Is Prime Time a Dying Concept?

There was a time when you could run a 30-second prime-time television spot and be virtually guaranteed to reach the coveted 18- to 49-year-old audience any weekday of the year in droves. These days, the notion of daypart targeting as it relates to broadcast television is not quite so cut and dried. Consumers are rapidly embracing the flexibility and ubiquity of digital media. They are going online to consume programming on their own terms.

I can't say that I'm any different than the trend. My television viewing patterns are far from what would be considered the norm. I watch late-night TV on Saturday afternoons and catch up on prime-time shows at midnight. I watch the news all day long, usually as it's unfolding. TV consumption is becoming so unstructured.

This theme is putting a lot of pressure on planners to think long and hard about how the Web is affecting television viewing and the impact these pattern shifts will have on future planning. It's a topic of high importance, considering that television still accounts for the majority ad spend among top consumer brands.



So where's the disconnect? If consumers are moving their consumption to digital platforms, shouldn't we as advertisers be following them there? Isn't it just that simple?

It made a lot of sense to advertise on television, because that's where the bulk of consumers could be found. They were a captive audience well positioned to consume your product messaging in the lulls between their favorite prime-time shows. There were no on-demand options, so consumers had no choice but to adapt their schedules to the ones already decided for them by networks.

The sharp reality is that those consumers are now increasingly splitting their time between traditional television consumption and the Web. Not only are they venturing online for work, banking and information, they are now going online to consume their home entertainment, too. DVRs are certainly contributing to this as well.

Will our generation be the one to witness the death of prime time?

I believe that there will always be some regularity and predictability to the way we consume content. And in some cases, it will come out of necessity. Take a sports fan. You're always going to want to watch the Super Bowl live so that you know, second-by-second, who's winning with the rest of the world. Or take "American Idol," a prime-time show that continues to hold up well in the ratings.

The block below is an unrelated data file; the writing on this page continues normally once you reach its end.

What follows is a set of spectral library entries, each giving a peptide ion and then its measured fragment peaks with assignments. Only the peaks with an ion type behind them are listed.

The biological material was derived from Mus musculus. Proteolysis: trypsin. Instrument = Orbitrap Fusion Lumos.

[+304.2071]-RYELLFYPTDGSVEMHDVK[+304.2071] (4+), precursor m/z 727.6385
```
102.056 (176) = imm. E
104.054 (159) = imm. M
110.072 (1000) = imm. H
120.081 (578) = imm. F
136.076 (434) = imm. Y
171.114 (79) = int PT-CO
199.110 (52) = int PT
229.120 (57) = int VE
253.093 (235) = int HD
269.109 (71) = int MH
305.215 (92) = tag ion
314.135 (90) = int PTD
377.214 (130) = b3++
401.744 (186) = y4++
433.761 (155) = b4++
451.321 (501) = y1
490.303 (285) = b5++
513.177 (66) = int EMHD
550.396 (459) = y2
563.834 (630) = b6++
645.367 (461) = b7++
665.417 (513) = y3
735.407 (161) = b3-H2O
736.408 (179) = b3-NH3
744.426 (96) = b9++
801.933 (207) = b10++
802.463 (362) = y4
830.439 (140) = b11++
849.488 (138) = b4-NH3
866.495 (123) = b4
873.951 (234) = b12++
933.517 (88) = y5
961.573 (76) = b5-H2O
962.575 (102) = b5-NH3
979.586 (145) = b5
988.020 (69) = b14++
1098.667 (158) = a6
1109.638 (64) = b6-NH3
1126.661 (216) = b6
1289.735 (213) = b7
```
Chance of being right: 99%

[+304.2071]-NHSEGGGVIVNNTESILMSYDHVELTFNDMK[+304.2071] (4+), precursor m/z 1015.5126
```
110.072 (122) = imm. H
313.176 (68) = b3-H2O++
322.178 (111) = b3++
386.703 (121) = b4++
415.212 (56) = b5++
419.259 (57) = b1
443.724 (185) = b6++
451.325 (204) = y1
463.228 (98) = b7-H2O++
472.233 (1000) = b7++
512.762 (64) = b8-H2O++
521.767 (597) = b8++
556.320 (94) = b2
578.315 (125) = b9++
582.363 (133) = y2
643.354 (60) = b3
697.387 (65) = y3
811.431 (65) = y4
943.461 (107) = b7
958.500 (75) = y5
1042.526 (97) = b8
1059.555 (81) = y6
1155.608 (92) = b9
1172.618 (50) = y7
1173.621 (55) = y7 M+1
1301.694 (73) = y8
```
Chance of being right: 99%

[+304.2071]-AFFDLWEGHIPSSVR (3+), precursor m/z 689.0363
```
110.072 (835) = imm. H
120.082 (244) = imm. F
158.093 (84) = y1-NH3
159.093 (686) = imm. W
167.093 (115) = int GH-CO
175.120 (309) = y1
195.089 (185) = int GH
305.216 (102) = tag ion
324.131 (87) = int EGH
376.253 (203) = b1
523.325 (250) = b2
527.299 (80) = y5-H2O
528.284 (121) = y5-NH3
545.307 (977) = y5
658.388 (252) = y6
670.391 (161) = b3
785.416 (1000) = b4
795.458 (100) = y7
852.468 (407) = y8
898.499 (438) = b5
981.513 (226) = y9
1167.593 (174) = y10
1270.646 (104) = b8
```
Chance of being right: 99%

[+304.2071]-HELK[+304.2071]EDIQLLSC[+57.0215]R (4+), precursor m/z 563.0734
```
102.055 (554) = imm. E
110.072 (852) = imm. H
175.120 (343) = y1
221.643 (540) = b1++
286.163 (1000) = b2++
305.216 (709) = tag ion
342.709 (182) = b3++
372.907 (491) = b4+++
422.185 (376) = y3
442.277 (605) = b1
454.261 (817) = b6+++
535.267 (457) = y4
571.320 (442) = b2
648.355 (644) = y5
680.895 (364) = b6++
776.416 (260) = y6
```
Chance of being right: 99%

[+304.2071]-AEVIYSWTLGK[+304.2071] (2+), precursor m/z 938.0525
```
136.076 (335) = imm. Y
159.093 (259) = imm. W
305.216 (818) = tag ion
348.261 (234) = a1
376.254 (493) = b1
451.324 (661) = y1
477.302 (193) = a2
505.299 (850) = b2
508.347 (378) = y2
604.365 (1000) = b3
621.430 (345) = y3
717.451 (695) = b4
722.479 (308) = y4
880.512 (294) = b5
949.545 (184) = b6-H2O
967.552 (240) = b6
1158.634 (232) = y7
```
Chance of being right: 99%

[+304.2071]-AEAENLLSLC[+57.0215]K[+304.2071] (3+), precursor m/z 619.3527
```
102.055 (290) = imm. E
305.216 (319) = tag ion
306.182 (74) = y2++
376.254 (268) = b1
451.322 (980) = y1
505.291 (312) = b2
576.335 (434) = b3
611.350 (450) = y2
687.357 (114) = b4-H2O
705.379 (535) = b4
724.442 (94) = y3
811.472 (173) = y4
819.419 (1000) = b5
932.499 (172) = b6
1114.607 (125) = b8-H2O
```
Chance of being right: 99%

We just need to look at those consumption patterns a little differently, for what was true yesterday is not true today. The old definition of prime time may be losing its relevance. Surely prime-time audiences will still exist; they are simply becoming more fragmented.

The way I see it, the concept of a fixed "prime time" will be replaced by a new, more fluid, "personal prime time" which is well aligned with the way consumers interact with media today. We are very much active participants in the way we consume content today. We feel entitled to decide how, where and when we should be able to access content. We don't want to be tied to a fixed programming schedule. We want to define a programming schedule that works around our own personal timetables. We don't want to conform, we want customization. We don't want to wait, we want instant gratification.

Like any type of change, isn't it more one's failure to adapt to it than the change itself, that can cause harm?

What do you think? Sound off in the comments. I'd love to hear your thoughts on the topic.

4 comments about "Is Prime Time a Dying Concept? ".
Check to receive email when comments are posted.
  1. William Hughes from Arnold Aerospace, June 12, 2009 at 1:53 p.m.

    I gave up on prime Time TV 2 1/2 years ago. You can thank Shoddily-Produced "Reality" Shows and the insane amount of Advertising for this. Once I am done for the day, I place a Disk in my trusty DVD Player and sit back and enjoy my evening's Entertainment.

  2. Rebecca Luce from OMD, June 12, 2009 at 3:52 p.m.

    I am not a prime time viewer - not because I don't want to be, but because my schedule doesn't permit it. I am usually in the gym or running errands - sometimes I catch a primetime show on the treadmill, but its only if I get to the TV remote before someone else does :) And even if I do, I'm 90% more likely to watch something on a cable channel as opposed to a major network, which leads me to my next point...

    I do not DVR primetime shows because my viewing patterns have almost entirely shifted to cable. I am more interested in programming on MTV/HGTV/E!/Bravo than anything the major networks have to offer.

    Unfortunately for the cable nets, I DRV everything. I cannot make it to the TV in time to catch something, and usually watch things within 7-10 days of recording it. And yes, I skip every commercial, even though I work in media and probably *should* be keeping my eyes open to see who is advertising...again, I don't have time for that.

    My last comment is, I'm not a big TV person :) If I had to chose watching tv or surfing the internet, I would 100% choose the latter.

  3. Peter Gardiner from Deutsch, June 12, 2009 at 6:35 p.m.

    We evolved what was "market defined" Prime to a concept (supported by rigorous research) called "Consumer Prime"...5 years ago...see Ad Age, May 17th, 2004.

  4. Douglas Ferguson from College of Charleston, June 12, 2009 at 8:27 p.m.

    It's not that simple. Viewers don't watch the commercials on DVRs and it won't be long before someone figures a way to skip them on other platforms. Some Dutch teenager is probably working on it right now.

Next story loading loading..